An Interview with a Key Limmud Activist

In a series of interviews with Limmud activists around the world, here we celebrate a key activist involved in prioritising the grassroots volunteerism of Limmud Netherlands. Meet Emma Sevitt, President, Limmud Netherlands:

What did you want to achieve when you started Limmud Netherlands?

I didn’t start Limmud Netherlands, or Limmoed as we call it over here. The concept had been brought to the Netherlands years before we began it as a volunteer organization, run through a long standing Jewish organization. What we did was transform it into a volunteer based event. However, when the small group of us “started” Limmud, our goal was to create an event that was attractive to all types of Jewish communities in Holland. The community has a history of being very disparate, and our hope was that Limmud would be an opportunity for mutual engagement and learning.

Why is Limmud a good model for engagement?

Limmud is a good model for engagement as it enables people to come together without a title and without affiliation. Limmud is a community of learners and teachers who are there to embrace the essence of education and opportunity, no matter with whom. It is exciting to learn from people of different ages, Jewish backgrounds, genders, experts and beginners together. It is also an excellent model for engagement as it provides choice. Throughout each moment in the day there are opportunities for a variety of learning – so that there is a place for everyone. Limmud does shmooze very well – and Limmud Netherlands is no different. It is a place to connect and re-connect and hence it is an excellent model.

What challenges have you faced?

We have faced considerable challenges over the years. It is not always easy to convince local presenters to come and present just for the sake of learning. Many presenters are bound to their community and to step out of that community is challenging for them and therefore for us. We want to ensure that we attract a range of people from the Jewish community and Limmud took some time to become a part of the Dutch Jewish calendar.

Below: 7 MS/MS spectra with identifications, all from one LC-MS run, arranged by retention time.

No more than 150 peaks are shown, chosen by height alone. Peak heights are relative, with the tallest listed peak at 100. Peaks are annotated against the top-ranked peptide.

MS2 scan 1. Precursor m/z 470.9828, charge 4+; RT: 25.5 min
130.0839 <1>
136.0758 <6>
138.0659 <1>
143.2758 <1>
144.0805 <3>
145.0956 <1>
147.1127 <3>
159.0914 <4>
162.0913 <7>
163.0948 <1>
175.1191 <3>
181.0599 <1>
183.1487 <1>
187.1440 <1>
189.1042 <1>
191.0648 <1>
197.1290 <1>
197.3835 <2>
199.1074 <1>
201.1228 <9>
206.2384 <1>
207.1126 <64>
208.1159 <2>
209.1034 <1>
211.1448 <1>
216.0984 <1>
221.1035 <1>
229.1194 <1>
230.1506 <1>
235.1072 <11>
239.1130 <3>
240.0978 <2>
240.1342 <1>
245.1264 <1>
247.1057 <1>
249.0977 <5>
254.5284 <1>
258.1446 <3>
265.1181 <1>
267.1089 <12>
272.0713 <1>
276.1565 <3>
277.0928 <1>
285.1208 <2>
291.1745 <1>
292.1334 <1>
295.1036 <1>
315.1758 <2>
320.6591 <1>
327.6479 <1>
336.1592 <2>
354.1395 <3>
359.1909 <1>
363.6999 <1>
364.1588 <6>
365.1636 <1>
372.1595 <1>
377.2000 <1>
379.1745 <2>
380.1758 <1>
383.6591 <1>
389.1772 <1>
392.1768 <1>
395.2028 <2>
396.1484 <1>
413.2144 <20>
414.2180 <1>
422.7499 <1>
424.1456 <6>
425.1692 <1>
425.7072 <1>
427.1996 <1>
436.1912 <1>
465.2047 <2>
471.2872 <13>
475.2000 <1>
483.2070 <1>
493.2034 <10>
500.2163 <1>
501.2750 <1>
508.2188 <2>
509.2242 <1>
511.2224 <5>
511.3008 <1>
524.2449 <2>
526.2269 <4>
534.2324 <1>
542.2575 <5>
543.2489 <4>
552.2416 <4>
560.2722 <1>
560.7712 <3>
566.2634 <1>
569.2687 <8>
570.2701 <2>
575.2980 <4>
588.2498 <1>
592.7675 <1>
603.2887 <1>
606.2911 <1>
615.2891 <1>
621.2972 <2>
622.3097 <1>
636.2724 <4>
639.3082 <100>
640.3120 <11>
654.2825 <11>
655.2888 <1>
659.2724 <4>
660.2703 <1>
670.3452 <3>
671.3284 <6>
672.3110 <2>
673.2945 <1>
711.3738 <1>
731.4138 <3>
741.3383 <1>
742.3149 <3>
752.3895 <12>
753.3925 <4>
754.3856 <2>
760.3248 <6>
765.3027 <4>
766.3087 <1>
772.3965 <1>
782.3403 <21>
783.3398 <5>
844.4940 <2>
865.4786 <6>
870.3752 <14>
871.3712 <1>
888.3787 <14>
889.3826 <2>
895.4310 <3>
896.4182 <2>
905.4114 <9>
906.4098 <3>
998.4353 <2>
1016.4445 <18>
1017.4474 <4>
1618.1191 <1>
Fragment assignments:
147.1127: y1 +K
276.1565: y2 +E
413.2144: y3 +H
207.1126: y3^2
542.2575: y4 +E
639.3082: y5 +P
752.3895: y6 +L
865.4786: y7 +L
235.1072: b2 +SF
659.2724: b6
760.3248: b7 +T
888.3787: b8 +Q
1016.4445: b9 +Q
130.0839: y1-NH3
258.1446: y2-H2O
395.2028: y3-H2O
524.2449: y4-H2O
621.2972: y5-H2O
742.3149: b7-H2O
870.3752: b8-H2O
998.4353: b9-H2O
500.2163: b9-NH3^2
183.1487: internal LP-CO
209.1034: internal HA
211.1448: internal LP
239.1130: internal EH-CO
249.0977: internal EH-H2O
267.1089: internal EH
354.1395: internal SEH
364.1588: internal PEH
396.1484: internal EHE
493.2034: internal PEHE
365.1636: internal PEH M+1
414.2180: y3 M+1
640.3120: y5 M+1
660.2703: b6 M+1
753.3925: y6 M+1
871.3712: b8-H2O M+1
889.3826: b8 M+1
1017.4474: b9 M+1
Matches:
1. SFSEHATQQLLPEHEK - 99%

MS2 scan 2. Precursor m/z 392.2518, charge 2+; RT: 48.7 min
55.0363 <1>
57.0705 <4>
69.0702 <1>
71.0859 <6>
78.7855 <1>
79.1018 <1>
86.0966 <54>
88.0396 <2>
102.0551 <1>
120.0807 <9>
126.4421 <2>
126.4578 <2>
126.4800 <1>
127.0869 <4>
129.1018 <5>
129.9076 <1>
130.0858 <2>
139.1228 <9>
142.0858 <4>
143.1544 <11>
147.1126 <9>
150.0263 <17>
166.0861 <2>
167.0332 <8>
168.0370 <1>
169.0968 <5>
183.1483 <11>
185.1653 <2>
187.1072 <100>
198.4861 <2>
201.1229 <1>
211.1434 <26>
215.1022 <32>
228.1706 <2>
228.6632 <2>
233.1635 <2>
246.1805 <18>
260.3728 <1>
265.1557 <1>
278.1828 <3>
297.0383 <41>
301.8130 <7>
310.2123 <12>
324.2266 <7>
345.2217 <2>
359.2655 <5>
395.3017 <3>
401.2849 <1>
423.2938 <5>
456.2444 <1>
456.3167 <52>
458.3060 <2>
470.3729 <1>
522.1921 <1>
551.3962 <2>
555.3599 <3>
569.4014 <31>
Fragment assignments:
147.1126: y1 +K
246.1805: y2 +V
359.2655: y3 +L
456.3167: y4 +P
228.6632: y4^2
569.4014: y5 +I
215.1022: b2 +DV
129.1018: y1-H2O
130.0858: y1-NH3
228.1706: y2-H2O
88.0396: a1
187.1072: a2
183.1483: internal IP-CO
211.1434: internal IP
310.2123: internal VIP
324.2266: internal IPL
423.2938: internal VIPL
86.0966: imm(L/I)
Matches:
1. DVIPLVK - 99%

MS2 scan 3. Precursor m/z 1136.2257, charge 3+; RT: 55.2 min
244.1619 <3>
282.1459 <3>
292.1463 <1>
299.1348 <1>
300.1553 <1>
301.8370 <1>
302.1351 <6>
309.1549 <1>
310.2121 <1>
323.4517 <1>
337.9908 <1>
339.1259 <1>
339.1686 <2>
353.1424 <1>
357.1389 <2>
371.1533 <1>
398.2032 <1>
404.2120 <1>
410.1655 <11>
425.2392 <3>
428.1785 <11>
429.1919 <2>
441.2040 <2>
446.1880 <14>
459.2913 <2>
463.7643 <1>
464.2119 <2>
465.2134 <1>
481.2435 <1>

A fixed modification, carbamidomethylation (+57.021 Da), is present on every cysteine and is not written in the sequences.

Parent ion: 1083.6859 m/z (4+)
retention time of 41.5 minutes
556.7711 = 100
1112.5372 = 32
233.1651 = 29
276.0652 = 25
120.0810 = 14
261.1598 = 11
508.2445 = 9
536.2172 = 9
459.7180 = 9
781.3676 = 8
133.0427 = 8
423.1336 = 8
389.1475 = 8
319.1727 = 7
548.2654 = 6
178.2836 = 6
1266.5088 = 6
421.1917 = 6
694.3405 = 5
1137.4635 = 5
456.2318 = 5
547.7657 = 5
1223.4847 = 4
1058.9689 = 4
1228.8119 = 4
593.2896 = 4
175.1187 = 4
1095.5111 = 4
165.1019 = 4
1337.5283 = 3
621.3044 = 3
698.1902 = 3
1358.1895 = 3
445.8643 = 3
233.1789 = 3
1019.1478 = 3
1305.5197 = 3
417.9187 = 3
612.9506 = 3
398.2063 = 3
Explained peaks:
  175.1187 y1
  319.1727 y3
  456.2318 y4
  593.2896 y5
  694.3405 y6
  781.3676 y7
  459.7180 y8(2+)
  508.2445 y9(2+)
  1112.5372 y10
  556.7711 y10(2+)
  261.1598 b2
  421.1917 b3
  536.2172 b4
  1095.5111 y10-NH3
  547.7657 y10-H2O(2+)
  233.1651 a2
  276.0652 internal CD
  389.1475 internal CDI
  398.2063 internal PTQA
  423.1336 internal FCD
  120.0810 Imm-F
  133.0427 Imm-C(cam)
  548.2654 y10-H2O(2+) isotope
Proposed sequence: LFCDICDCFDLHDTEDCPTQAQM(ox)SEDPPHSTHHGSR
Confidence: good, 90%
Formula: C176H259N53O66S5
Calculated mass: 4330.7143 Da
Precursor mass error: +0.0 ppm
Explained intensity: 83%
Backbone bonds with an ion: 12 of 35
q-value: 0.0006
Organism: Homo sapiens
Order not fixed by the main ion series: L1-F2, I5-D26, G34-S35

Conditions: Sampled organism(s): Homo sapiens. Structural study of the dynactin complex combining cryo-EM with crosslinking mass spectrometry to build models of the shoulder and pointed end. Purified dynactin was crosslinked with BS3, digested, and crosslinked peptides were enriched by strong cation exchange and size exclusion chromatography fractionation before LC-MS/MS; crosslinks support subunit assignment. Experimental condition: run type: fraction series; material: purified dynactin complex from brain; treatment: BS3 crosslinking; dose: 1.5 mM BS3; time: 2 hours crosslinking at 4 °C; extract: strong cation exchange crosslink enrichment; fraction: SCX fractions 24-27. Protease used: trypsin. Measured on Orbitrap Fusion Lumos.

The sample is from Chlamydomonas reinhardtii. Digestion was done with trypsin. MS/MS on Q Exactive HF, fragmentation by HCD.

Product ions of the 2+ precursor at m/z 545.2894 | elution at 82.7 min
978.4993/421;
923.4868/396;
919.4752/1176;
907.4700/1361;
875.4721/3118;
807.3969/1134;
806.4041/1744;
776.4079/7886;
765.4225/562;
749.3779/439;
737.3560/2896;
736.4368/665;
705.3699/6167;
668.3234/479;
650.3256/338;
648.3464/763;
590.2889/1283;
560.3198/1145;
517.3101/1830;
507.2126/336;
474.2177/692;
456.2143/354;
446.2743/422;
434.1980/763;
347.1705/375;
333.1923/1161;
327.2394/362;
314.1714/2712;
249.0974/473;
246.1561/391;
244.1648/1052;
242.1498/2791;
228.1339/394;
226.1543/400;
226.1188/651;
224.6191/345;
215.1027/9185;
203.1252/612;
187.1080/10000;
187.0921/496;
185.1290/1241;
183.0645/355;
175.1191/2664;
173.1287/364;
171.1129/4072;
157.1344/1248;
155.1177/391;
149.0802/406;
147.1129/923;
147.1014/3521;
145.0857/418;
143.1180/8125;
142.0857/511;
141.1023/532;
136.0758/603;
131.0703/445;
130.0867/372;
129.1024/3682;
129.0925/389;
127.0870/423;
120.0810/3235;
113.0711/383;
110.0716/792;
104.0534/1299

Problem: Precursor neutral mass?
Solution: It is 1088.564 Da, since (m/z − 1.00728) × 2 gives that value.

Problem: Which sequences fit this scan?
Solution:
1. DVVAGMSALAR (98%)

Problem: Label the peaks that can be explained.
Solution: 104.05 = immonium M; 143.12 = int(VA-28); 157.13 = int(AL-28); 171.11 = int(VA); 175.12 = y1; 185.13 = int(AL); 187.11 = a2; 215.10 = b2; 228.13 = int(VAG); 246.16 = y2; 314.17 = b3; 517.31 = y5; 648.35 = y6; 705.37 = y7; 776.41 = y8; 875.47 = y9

What are your proudest achievements at Limmud Netherlands?

Linked to what I have said previously, our proudest achievement is that in some way we have been able to overcome our challenge – and that all sorts of Jews from Holland and local environs volunteer and participate in Limmud. From the extremely Orthodox to the completely unaffiliated, young and old as well as Amsterdamers and those from more remote parts of the country. Limmud has engaged them in questions about the past, present and future.

What is the most important advice you would give to other Limmud groups?

The most important advice was given to me from other Limmud volunteers. Often people complain – it is easy to complain. They complain about the food, they complain about the lack of presenters coming to speak about a particular theme. They complain about the music, they complain about the programme book. It is essential to put the complaints into the hands of the participants. If they want to see something different, then bring them on board. Use them as a springboard for positive change. Don’t always feel that you have to change because of their complaints. Get them to ensure that your future Limmud is to their liking by enabling them. It makes all the difference!

interview courtesy Limmud International
images courtesy Limmud Netherlands